Shortly after his termination, Schultz wrote Tribune through counsel requesting clarification of his entitlement, if any, to short-term and long-term disability benefits. See Letter from T. Glynn to K. Lawler (Oct. 5, 2004), Osick Aff. Ex. B. Newsday rejected his claim to benefits: "Under the Company's disability policies, once an individual's employment is terminated, they are no longer eligible for either short term or long term disability benefits."*fn5 Letter from J. Osick to T. Glynn (Oct. 26, 2004), Osick Aff. Ex. C. The record contains no appeal of this determination. The plan documents state: "You will have 60 days after you receive notice of a denied claim to request in writing that the plan administrator review the decision denying the claim." Tribune Co. Disability Plans, "Summary Plan Description," at 12 (1992), Osick Aff. Ex. A; see also Tribune, Short-Term Disability Policy at 1 (Rev'd Jan. 1, 2002), Osick Aff. Ex. A (setting out requirements for filing short-term disability claims under plan; silent as to plan's appeals process, if any). Schultz makes no showing that he exhausted these, or any, administrative remedies. His complaint states that he "completed all forms and requirements to be entitled to his Short Term and Long Term Disability Insurance coverage," Am. Compl. at ¶ 179, but he submits no evidence to prove this allegation. A party opposing summary judgment "may not rely merely on allegations or denials in its own pleading; rather [it must] set out specific facts showing a genuine issue for trial." Fed. R. Civ. P. 56(e)(2); see also Ying Jing Gan v. City of New York, 996 F.2d 522, 532 (2d Cir. 1993) ("If the nonmoving party does not so respond, summary judgment will be entered against him."). Even if Schultz had exhausted his administrative remedies, his ERISA claim fails on the merits. His theory of liability is that he "was not fired because he participated in the fraud but because he complained of it to his superiors at Newsday and threatened to report it. In retaliation to plaintiff's threats, Newsday terminated him in an effort to deprive him of his ERISA benefits." Pl.'s Opp. Mem. of Law at 6 (emphasis added).

To state this theory of liability is to reject it. Schultz contends that he was terminated because of his threats to blow the whistle on the circulation scandal, not because of any reason related to his short or long-term disability benefits. Schultz does not offer any evidence that anyone at Newsday intended to deprive him of benefits protected by ERISA. Nor does Schultz point to any decision made by an administrator of Newsday's short or long-term disability benefits that was "arbitrary and capricious." Zervos v. Verizon N.Y., Inc., 277 F.3d 635, 650 (2d Cir. 2002). Therefore, his ERISA claim fails on the merits.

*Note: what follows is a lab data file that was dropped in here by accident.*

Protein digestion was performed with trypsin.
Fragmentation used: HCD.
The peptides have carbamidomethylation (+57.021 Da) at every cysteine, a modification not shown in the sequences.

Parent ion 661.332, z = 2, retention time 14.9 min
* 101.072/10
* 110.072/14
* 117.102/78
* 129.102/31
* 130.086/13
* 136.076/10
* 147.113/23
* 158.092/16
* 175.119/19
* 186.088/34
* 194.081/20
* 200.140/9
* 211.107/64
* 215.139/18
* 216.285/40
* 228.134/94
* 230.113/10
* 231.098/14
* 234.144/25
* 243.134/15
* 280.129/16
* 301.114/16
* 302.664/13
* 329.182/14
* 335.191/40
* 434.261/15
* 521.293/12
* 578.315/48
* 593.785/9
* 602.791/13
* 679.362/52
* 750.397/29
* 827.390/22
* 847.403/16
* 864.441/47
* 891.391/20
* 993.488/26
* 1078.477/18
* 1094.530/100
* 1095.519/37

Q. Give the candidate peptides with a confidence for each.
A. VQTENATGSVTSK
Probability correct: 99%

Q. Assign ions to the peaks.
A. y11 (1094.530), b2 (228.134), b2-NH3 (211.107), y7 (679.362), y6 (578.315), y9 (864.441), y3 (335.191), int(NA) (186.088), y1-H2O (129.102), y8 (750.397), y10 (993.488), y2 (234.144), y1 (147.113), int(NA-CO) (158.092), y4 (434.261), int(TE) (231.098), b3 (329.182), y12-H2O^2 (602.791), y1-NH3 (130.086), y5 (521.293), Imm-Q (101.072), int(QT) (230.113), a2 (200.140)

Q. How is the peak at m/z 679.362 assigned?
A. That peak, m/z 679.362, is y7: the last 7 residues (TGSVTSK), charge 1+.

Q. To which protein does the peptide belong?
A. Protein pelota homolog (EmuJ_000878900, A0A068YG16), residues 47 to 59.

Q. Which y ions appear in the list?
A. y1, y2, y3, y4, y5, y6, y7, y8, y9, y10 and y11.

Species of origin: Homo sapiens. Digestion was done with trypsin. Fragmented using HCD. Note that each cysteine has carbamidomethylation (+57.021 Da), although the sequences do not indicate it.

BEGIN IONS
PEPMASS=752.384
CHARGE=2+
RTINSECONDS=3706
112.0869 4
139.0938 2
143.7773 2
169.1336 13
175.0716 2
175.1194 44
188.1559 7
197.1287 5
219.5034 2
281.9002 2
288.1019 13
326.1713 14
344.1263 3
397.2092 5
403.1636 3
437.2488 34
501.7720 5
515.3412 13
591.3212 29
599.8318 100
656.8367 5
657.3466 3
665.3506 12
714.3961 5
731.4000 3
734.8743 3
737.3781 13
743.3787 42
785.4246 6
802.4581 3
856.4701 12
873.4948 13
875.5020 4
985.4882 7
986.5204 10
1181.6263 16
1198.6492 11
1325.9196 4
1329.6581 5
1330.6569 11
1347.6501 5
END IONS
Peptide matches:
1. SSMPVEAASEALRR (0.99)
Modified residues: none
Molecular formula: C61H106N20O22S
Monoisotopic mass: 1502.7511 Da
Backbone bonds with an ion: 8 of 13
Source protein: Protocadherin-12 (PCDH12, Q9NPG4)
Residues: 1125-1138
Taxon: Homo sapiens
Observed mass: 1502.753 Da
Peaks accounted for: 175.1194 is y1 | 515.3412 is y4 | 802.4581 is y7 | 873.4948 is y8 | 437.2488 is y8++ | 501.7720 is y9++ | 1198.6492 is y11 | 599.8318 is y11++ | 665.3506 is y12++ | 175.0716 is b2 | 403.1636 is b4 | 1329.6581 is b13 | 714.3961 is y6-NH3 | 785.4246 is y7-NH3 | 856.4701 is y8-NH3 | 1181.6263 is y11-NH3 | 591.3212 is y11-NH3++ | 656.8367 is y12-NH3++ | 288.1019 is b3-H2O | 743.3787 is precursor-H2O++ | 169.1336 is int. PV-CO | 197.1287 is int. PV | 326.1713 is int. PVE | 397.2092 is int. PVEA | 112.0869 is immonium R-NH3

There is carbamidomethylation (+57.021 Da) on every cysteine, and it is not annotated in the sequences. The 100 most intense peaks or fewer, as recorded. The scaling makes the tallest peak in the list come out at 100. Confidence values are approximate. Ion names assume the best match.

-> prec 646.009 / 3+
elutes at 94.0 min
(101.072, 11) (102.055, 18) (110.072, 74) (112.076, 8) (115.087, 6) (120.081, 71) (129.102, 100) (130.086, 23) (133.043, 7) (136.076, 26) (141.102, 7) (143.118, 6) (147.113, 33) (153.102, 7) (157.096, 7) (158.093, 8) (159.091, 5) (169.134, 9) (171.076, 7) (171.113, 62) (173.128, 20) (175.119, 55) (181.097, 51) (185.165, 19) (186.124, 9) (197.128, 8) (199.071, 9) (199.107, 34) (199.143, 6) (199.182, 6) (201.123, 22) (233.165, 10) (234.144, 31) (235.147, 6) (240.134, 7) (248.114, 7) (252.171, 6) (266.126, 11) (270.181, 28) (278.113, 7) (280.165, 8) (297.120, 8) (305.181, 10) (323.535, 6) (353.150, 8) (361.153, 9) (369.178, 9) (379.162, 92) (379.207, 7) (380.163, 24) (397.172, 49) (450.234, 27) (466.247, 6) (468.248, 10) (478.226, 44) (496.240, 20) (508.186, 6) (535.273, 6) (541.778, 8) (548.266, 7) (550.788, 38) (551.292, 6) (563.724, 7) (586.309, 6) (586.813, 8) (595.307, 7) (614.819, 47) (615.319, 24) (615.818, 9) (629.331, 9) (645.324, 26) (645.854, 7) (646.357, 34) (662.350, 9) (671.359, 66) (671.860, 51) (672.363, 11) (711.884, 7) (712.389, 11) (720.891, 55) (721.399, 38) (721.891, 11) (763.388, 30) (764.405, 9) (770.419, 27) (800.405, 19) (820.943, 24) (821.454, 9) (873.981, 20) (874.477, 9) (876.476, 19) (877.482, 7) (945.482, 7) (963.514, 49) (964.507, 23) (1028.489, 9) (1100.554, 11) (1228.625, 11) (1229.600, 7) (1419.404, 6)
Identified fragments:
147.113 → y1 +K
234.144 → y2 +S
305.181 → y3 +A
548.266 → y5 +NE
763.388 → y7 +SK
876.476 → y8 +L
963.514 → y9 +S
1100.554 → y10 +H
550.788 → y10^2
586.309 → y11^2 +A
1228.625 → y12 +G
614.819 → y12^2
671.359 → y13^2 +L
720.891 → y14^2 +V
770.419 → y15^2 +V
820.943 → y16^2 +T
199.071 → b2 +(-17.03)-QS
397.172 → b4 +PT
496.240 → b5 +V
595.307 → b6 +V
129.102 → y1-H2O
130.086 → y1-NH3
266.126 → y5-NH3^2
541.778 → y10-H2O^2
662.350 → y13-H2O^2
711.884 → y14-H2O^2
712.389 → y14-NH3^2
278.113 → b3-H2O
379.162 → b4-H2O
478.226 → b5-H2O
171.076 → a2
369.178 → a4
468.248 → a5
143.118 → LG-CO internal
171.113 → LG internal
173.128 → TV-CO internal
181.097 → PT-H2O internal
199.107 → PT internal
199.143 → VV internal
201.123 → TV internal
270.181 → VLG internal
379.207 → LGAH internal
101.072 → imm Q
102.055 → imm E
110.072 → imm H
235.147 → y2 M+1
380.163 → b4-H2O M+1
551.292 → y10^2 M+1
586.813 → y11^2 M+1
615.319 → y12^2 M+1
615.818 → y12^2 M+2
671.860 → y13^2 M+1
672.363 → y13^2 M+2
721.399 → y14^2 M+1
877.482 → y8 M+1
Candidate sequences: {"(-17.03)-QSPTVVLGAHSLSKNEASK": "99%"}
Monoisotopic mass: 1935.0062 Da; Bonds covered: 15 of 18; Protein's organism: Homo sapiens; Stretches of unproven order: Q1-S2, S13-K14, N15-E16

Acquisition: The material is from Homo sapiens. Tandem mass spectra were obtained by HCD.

V. The ADA Claim

Schultz's ADA claim merits minimal analysis. He never requested a reasonable accommodation for any disability, nor can he establish that he could perform the essential functions of his job with or without such an accomodation. See Ryan v. Grae & Rybicki, 135 F.3d 867, 869-70 (2d Cir. 1998). Schultz has been found by the Social Security Administration to be disabled as of July 31, 2004. See Soc. Sec. Admin. Decision (July 26, 2006), Hoffman Aff. Ex. E. at 1, 3. To succeed on a claim under the ADA, Schultz would have to prove that he was capable of returning to his work at Newsday when he was fired. The Administration's factual determination that Schultz could not perform his former work, see id., estops him from doing so.

Schultz's ADA claim also fails because he offers no evidence that he was terminated "because of" any disability. According to him, he was terminated because he threatened to expose fraud at Newsday. See Schultz Dep. Tr. at 140:19-141:05 (Schultz's testimony on the reasons why he was terminated). That cause is totally unrelated to any disability.

VI. The NYSHRL Claim

Schultz brought a claim under the NYSHRL for Newsday's "refus[al] to accommodate [his] disability, and [for] systematically terminating his employment because of such disability . . ." Am. Compl. at ¶ 188. In light of the disposition of Schultz's federal claims, the Court must determine whether it should retain supplemental jurisdiction over Schultz's state law claim. 28 U.S.C. § 1367 sets out this Court's authority to exercise supplemental jurisdiction over non-federal claims: "The district court may decline to exercise supplemental jurisdiction over a claim . . . [if] the district court has dismissed all claims over which it has original jurisdiction." 28 U.S.C. § 1367(c)(3). "[I]n the usual case in which all federal-law claims are eliminated before trial, the balance of factors . . . will point toward declining to exercise jurisdiction over the remaining state-law claims." Travelers Ins. Co. v. Keeling, 996 F.2d 1485, 1490 (2d Cir. 1993); see also United Mine Workers v. Gibbs, 383 U.S. 715, 726 (1966).

Schultz's NYSHRL claim does not present any factors that justify the exercise of supplemental jurisdiction in the absence of a viable federal claim. See Drake v. Lab. Corp. of Am. Holdings, 323 F.Supp.2d 449, 452-53 (E.D.N.Y. 2004) (discussing factors). Accordingly, the Court declines to exercise supplemental jurisdiction over Schultz's NYSHRL claim.


The motion for summary judgment by the Newsday defendants is granted as follows. All of Schultz's federal claims against Newsday and Timothy P. Knight are dismissed, with prejudice. His NYSHRL claim against Newsday and Knight is dismissed without prejudice to renewal in state court.

All of Schultz's claims against the individual defendants are dismissed pursuant to Rule 4. See n.3, supra. As to defendant Tribune, the Clerk of the Court is ordered to administratively close the case, subject to a letter request to re-open once Tribune exits bankruptcy. See id.


FREDERIC BLOCK Senior United States District Judge